Columbia Chronicle Article
Professor Portrays Deaf Culture through Pop Art
Erin Brown | THE COLUMBIA CHRONICLE
Professor portrays Deaf culture through pop art
James Van Manen, associate professor in the American Sign Language-English Interpretation Department, combined ASL and pop art in his solo art show displayed in room 404 of the 33 E. Congress Parkway Building.
“I wanted to point out that signs in American Sign Language can be elevated to art,” Van Manen said. “[When people] think about a Deaf person, they say, ‘Oh they can’t hear.’ They don’t think about all of the things that are positive that might exist in their lives, and art is one of those things.”
Van Manen has been exploring and studying art since the late 1990s and working in the pop art genre since 2003.
Van Manen’s exhibit also displays his graphic design work done in collabortion with fellow Deaf artist, Ann Silver.
The exhibit began Sept. 25 and was supposed to last only one week, but has since been extended to Oct. 15, Van Manen said.
Chair of the American Sign Language-English Interpretation Department Peter Cook said the extension allows more students and faculty to view a special part of Deaf culture.
“People started to really trickle in more and more,” Cook said. “They didn’t realize they were missing a cultural portion of what American Sign Language and the Deaf community has, so we asked Jim if he could extend [his show].”
Bronwyn Schlaefer, sophomore theatre and American Sign Language-English interpretation double major, said she enjoys learning the stories behind Deaf art pieces.
“[Deaf people are] just normal people like us, so it’s really nice to see [their artwork],” Schlaefer said. “It’s cool to delve deeper into their experiences that inspire [their] art.”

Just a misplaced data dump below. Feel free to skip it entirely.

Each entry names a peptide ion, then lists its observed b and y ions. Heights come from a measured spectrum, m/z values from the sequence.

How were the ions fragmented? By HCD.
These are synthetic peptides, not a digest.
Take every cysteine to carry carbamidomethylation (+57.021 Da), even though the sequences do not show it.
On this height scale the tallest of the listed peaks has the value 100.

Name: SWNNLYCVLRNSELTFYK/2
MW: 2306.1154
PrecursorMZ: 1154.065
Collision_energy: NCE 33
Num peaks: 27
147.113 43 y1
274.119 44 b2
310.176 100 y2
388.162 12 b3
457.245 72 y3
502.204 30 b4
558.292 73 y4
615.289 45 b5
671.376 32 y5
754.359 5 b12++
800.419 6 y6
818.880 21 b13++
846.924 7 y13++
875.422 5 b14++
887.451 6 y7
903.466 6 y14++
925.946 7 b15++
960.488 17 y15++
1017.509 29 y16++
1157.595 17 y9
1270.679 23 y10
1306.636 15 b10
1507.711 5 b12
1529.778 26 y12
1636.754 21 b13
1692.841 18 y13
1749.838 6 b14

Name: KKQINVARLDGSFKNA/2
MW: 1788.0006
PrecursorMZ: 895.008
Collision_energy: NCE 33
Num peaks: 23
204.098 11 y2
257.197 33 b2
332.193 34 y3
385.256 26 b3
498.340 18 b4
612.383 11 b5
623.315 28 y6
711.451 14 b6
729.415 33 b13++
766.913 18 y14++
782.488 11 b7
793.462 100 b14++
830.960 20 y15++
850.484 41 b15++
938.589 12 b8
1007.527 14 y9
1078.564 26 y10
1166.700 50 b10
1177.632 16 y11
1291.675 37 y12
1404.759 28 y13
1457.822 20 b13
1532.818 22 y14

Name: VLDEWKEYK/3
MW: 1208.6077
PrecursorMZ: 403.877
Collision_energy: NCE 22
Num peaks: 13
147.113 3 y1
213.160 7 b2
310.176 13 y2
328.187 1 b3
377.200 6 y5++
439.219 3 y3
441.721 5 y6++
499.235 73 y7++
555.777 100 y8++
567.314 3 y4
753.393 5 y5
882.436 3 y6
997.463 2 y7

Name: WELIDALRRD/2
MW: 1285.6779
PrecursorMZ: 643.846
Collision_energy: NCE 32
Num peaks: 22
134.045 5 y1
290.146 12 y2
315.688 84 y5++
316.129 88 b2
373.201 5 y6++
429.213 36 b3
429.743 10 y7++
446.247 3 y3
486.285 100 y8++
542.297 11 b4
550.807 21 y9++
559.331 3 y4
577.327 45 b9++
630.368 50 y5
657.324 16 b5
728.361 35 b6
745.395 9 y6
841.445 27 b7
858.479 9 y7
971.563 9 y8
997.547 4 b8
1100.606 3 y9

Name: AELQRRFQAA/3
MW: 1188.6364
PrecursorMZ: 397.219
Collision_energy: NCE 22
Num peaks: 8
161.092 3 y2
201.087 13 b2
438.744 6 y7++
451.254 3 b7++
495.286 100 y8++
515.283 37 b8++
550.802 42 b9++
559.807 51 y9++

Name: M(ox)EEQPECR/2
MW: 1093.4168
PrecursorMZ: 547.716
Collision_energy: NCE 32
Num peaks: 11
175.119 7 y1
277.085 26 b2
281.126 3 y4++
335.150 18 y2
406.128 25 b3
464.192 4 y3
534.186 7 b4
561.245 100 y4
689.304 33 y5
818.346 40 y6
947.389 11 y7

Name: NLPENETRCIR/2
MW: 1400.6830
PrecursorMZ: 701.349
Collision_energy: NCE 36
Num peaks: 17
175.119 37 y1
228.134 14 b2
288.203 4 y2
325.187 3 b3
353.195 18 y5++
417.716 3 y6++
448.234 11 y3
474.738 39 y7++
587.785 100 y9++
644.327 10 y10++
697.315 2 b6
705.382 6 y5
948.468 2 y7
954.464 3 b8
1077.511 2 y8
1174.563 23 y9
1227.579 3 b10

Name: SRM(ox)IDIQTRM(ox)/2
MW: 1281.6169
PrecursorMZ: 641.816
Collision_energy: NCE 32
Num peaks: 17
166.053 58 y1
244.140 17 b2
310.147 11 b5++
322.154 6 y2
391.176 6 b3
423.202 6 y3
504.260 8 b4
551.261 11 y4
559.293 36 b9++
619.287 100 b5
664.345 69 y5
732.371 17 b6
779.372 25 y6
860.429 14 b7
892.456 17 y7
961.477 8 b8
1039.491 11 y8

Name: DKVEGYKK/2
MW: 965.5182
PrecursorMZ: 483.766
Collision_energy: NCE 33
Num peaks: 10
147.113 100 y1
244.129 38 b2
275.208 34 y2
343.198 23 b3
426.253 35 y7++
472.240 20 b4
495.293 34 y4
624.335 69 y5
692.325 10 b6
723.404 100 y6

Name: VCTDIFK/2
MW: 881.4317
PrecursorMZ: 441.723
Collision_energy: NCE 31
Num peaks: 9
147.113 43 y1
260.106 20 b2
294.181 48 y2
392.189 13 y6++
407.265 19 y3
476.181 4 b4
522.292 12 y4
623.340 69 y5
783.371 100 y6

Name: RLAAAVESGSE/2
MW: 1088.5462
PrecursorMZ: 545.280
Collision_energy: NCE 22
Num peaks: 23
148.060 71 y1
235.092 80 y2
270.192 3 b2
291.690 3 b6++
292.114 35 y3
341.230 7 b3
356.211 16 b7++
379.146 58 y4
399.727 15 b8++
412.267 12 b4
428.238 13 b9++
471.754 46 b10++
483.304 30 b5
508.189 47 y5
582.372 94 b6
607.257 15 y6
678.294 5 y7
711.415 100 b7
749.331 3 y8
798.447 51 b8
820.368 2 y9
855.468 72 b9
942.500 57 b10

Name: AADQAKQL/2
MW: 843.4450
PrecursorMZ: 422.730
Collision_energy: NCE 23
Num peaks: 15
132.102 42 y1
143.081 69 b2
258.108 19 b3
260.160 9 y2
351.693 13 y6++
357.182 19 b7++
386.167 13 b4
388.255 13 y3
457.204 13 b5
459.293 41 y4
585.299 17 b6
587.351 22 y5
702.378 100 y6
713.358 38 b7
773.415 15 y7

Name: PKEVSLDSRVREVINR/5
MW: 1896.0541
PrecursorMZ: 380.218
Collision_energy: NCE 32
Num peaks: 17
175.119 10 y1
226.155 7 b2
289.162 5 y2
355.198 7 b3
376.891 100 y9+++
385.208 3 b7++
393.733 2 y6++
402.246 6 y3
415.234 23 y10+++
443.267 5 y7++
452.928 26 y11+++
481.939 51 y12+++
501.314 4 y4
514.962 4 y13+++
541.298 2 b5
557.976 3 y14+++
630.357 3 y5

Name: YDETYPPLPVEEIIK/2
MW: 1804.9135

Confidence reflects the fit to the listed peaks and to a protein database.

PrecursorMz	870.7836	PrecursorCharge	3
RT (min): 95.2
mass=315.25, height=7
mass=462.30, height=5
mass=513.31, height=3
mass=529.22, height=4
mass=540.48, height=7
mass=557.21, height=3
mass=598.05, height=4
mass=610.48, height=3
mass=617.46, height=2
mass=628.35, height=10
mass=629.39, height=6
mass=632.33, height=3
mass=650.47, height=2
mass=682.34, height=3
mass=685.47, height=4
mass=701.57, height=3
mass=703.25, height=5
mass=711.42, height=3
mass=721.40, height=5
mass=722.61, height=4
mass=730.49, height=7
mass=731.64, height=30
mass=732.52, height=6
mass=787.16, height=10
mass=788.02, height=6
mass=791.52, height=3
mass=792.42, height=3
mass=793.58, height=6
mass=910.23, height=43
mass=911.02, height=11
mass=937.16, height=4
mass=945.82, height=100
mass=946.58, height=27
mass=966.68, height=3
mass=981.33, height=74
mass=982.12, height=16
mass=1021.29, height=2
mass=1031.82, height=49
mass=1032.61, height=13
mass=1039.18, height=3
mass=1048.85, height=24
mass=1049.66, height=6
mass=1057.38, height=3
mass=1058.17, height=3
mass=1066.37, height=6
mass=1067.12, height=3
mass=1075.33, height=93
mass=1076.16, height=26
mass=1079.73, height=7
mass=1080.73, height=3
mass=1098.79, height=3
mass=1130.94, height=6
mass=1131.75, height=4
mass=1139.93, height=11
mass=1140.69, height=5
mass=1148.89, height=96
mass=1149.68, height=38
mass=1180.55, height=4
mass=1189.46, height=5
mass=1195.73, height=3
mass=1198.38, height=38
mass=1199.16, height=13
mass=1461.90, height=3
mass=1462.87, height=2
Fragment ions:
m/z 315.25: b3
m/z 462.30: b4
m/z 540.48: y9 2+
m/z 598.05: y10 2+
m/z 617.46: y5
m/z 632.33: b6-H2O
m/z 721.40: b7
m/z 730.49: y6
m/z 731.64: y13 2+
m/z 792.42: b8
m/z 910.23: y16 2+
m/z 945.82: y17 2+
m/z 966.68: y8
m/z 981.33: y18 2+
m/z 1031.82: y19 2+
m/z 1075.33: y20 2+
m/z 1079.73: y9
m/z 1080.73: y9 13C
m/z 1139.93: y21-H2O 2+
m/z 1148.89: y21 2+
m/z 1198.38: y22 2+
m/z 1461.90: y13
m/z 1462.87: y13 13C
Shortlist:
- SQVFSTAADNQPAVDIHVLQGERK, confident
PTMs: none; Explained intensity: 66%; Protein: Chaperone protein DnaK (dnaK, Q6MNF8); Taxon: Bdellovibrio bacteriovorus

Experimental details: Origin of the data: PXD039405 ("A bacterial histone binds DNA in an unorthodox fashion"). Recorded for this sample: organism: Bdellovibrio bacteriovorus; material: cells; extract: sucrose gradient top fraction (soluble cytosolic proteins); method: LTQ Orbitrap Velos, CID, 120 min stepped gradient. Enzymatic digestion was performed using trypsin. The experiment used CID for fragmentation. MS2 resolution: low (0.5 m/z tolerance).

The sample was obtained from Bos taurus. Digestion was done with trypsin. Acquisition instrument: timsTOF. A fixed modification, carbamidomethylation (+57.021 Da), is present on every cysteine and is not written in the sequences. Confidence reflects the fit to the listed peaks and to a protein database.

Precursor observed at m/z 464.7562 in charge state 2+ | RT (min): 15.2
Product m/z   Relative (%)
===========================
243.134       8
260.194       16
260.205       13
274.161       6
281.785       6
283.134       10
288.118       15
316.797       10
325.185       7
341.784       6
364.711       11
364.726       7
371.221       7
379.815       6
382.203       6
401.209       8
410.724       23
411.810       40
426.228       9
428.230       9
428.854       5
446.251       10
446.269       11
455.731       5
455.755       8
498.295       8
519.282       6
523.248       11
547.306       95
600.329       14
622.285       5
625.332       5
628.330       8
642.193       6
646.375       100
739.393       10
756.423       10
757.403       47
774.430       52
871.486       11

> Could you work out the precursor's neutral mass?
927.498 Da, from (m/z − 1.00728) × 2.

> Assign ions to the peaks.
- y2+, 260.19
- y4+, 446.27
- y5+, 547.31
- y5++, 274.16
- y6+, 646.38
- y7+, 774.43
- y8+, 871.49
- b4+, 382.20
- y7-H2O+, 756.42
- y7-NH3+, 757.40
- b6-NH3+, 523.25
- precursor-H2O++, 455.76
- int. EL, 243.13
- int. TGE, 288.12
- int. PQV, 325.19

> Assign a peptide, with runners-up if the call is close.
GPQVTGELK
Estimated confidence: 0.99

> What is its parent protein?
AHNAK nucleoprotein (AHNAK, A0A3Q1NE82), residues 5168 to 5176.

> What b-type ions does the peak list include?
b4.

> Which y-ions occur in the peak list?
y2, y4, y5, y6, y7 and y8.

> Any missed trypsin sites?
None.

Van Manen’s art is related to the Deaf community or De’VIA.
De’VIA, according to DeafArt.org., is a Deaf art movement created in May 1989,
“De’VIA is created when the artist intends to express their experience through visual art,” stated DeafArt.org. “De’VIA may also be created by deafened or hearing artists, if the intention is to create work that is born of their Deaf experience.”
Although Van Manen only became hard of hearing in the last five years, Cook said it was his experience of being a hearing child living with Deaf adults that shapes his De’VIA work.
“[Van Manen] grows up within the Deaf world where the main language is American Sign Language, and he also experiences the hearing world, so he has to balance the two of them growing up,” Cook said. “He uses that experience in his art work.”
Van Manen said he is glad Columbia had him exhibit his artwork despite not being a professional artist or an art professor.
“It’s great that I’m able to share this at our college,” he said. “I look forward to other faculty members sharing what they do in their lives to expand their understanding.”